Demographic characteristics of victims and offenders of stranger-perpetrated sexually motivated child abductions using a motor vehicle: a study of resolved incidents in New Zealand between 1987-2011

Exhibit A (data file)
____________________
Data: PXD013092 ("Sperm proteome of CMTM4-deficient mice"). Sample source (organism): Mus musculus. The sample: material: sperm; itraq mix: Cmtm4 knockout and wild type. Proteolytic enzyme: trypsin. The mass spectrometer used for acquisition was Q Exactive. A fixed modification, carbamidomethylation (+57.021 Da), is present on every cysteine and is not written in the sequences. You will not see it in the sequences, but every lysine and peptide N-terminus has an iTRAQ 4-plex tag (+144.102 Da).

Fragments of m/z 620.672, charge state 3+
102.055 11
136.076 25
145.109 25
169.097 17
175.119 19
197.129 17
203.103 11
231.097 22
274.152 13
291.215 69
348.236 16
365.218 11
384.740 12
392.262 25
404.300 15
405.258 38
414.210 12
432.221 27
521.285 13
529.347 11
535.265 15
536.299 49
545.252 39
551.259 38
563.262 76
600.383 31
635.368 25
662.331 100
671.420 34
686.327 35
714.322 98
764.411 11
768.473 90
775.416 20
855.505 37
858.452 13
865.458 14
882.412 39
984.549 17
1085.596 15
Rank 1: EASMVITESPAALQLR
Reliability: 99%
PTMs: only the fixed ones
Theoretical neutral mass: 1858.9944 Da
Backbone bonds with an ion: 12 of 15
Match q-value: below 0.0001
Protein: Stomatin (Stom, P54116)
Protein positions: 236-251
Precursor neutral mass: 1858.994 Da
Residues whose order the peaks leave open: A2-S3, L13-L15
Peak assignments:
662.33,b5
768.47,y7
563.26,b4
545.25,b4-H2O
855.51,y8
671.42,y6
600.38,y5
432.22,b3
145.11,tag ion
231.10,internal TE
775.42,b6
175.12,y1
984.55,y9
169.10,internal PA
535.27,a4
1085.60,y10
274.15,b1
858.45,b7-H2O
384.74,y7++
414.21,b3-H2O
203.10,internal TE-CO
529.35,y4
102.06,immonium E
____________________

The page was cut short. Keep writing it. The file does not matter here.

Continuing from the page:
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Cases of child abduction with subsequent sexual assault (henceforth: CASSA) are very rare in New Zealand. However, when a child is abducted and the perpetrator is a stranger to the victim, it can be difficult for police to decide where to look, and who to look for. Research pertaining to the United States (US), the United Kingdom (UK) and Canada have identified victims as mainly White (Gallagher, Bradford, & Pease, 2008; Lord, Boudreaux & Lanning, 2001) or Caucasian descent (Boudreaux, Lord, & Dutra, 1999; Dalley & Ruscoe, 2003); female; and between 13 and 16 years of age (Dalley & Ruscoe, 2003; Gallagher et al, 2008). General offender characteristics include: average age of 27; White (Lord et al, 2001) or Caucasian descent (Boudreaux et al, 1999); unmarried; live alone or with their parents; have alcohol, drug or mental health issues; and are unemployed (Dalley & Ruscoe, 2003; Hanfland, Keppel, & Weis, 1997). Although there are International studies there is no research in New Zealand. Lack of information results in knowledge gaps as it is debateable whether knowledge from other jurisdictions is applicable to New Zealand cases. To address this knowledge gap this study examined data from resolved cases recorded and coded by the New Zealand Criminal Profiling Unit and the National Intelligence Application (NIA) database in New Zealand between 1987 and 2011. Employing descriptive statistics, the study analyses 47 solved CASSA cases in New Zealand. The study assesses the victim incident reports; victim and offender demographics; offender modus operandi (MO); victim activity at time of contact with the offender; the distance travelled by the offender to the initial contact scene; and further variables. During the data analysis distinct victim and offender profiles emerged. In particular, patterns became apparent relating to (1) the age of offenders and the age of victims; (2) the increase in CASSA crime rates; (3) the time of day the victim was abducted; and (4) the distance between the offenders’ home and initial contact scene. Findings from this study showed similarities to the US, UK and Canada research. This included: victim age (i.e. 13-16 years old); victim gender (i.e. female); offender gender (i.e. male); offender ethnicity (i.e. Caucasian descent); distance from offenders home to initial contact scene (i.e. 0-5km radius); and time of the offence (i.e. weekday). There were also visible differences between International research and New Zealand such as the male victim age (i.e. 0-3 years old);victim ethnicity (i.e. Indigenous Maori descent); offender age (i.e. 37-40 years old); and the number of sexual acts committed against a victim (i.e. mean of 3.7 acts per case). The study was not without limitations, including the inability to reference New Zealand literature and the research and literature primarily based on description. Furthermore, the small sample size of CASSA cases and the lack of available and/or reliable data also limited the study. These will be discussed in further detail, as well as how future research can enhance the knowledge of stranger CASSA cases in New Zealand.